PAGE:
Black One Shot stages brevity and precision in response to the art of blackness, contemporary and/or prescient. At 1000 words a pop, these pieces divest from academic respectability to inhabit the speculative, ambivalent, irreconcilable ways of black forms, and move through the fires this time. Seditiously, we are object forward, conjuring up the necessary intimacy generated between a critic and their object and keyed to the channels and frequencies of blackness. We hold fast to the given/taken works, the cultural productions without reduction, the condition of knowing all-too-well, and the imagining of something otherwise. Object love in the time of pandemics and insurrections.
b.O.s. will run the course of summer 2020, come what may. We invite you to follow and share hard. Thanks to all the contributors and special thanks to Abram Foley, Aurelie Matheron, and Irenae Aigbedion of ASAP/J.
– Lisa Uddin and Michael Boyce Gillespie (Editors)
I knew that he was in there somewhere. The streets told me so. I walked into the brightly lit Kayne Corcoran Griffin (KCG) Gallery on a warm winter day in Los Angeles eagerly anticipating the sights that friends and colleagues had already described to me: Paul Robeson awash in bright colors: cobalt blue and highlighter yellow. By this point I was not surprised to see him make yet another appearance. He’s a globetrotter, even now, more than forty years after his death. His return is documented in film and music but it too has been auspicious in the art world.1 The question is not whether he will appear; I’ve learned that the answer is always a resounding “yes.” The question is, more precisely, where and what form will he take?
The sunshine that may otherwise assist in noting the detail of my surroundings hindered the sightlines for Hank Willis Thomas’s exhibition “An All Colored Cast” (January 18-March 7, 2020).2 Bold colors across flat planes—reds, lime green, and magenta—combine in striking geometrical patterns of squares, stripes, and hard angles. One piece mirrors a color test card; another, based on the work of Ellsworth Kelly, suggests a censor bar with its red diagonal strip stretching upwards from bottom left to top right. Both animate the exhibition’s relationship to the restrictions imposed on and by the moving images of film and television even as they refuse upon first glance to reveal the subjects being tested or censored. The occlusion in each piece is not due to the saturated colors alone. It is, in fact, the unique alchemies of the materials used that forces viewers to adjust the terms of their witness. Each piece is a UV print on retroflective vinyl, making it difficult to see the people under the vibrant surfaces.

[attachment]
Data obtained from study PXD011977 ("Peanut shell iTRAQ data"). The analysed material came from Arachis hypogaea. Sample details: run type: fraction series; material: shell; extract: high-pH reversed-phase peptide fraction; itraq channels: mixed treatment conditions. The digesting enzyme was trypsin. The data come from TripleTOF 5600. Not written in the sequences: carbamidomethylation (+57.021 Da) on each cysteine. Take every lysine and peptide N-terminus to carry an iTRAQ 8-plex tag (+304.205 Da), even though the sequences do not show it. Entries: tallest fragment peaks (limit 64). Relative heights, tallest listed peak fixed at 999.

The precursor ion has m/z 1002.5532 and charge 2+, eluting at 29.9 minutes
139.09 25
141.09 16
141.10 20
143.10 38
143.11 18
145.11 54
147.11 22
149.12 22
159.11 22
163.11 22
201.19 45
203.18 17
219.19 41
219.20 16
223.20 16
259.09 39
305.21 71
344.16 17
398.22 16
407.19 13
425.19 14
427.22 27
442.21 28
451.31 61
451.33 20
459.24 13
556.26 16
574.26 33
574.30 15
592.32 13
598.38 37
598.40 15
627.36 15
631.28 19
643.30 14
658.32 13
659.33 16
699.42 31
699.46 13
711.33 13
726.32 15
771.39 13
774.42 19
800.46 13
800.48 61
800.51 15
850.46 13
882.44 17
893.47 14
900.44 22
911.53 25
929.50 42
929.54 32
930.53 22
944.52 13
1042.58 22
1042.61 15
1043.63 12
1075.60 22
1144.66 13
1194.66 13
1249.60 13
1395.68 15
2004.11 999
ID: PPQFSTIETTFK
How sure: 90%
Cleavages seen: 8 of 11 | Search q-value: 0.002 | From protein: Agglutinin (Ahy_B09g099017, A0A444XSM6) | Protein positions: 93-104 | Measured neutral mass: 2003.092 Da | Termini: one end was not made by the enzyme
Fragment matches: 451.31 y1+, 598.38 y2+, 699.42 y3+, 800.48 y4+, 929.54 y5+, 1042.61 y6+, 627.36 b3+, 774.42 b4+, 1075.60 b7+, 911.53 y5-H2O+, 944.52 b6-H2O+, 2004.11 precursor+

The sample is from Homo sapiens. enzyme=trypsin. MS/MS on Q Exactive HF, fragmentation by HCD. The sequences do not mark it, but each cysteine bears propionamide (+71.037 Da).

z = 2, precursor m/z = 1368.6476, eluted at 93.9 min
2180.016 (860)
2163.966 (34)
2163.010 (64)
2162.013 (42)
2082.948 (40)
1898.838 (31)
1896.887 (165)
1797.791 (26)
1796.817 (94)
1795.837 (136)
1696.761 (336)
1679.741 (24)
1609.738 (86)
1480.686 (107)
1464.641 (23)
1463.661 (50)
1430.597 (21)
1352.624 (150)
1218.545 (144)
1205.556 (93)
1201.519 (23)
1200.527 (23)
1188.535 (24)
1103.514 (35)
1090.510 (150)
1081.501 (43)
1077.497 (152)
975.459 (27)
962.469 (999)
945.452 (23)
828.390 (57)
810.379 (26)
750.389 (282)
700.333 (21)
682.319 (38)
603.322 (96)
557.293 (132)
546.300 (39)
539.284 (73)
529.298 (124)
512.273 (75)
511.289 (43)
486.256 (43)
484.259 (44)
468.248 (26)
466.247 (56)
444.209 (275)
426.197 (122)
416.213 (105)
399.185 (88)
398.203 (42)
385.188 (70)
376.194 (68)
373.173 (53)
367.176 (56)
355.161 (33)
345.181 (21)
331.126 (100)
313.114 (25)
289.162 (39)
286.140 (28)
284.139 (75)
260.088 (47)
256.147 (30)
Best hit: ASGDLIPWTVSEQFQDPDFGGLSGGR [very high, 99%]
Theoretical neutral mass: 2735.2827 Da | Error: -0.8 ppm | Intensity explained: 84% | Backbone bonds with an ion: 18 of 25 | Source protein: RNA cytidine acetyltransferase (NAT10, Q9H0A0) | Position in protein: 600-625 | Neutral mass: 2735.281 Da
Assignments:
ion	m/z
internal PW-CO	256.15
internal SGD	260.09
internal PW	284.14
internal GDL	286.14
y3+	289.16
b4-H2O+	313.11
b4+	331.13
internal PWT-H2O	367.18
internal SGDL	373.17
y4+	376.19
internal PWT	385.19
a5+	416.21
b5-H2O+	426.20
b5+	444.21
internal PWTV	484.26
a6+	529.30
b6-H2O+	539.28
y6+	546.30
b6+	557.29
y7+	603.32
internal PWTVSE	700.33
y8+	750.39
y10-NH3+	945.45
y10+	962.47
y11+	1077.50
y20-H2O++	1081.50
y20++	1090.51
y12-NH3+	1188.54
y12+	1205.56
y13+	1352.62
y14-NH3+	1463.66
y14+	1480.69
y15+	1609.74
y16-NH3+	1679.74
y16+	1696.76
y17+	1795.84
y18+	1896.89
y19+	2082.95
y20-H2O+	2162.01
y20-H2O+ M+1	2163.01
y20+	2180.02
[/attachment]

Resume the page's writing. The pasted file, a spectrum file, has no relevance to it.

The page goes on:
Viewers must contend with various levels of surface in their attempts to know the Black and other people of color in the scenes. The ensemble of An All Colored Cast in particular presents a study in the entertainment industry’s dual maneuvers of racial absence and repetition as stereotype. Positioned in the KCG Gallery to the west and opposite a wall of glass, it features headshots of thirty-six actors and musicians of color who achieved notoriety during—and in spite of—segregation and various scares (Red and otherwise). Harry Belafonte, Desi Arnez, Anna May Wong, and the rest of the Cast have struck their best pose for an entirely new audience who now must contend with them as a collective, rather than individuals for hire. Each surface—face, lens, vinyl—interacts in excess of acting or entertainment and develops more than professional affect. In a world of racial caricature and violence, being Black, especially in the public eye, demands a masquerade relay, shedding and replacing masks of varying depths and contour. Thomas forces witnesses to adjust their sightlines through the interplay of context and detail, political life and play. His thirty-six stars in portraiture are a form of representation beyond the everyday trials of life but before the assignment of fantasy as professional actor. Each exists singularly like so many headshots of a casting call, although for a production yet to be determined.
Thomas references Andy Warhol’s Ethel Scull 36 Times (1963), aligning his square portraits four high and nine across and forming, from a distance, a deceptively simple rainbow checkerboard. Unlike Warhol, however, the subjects of An All Colored Cast aren’t recognizable until the retroflective vinyl is activated by the viewer. This surface is one more frontier in a prolonged conversation over the racialized body and modernist aesthetics.3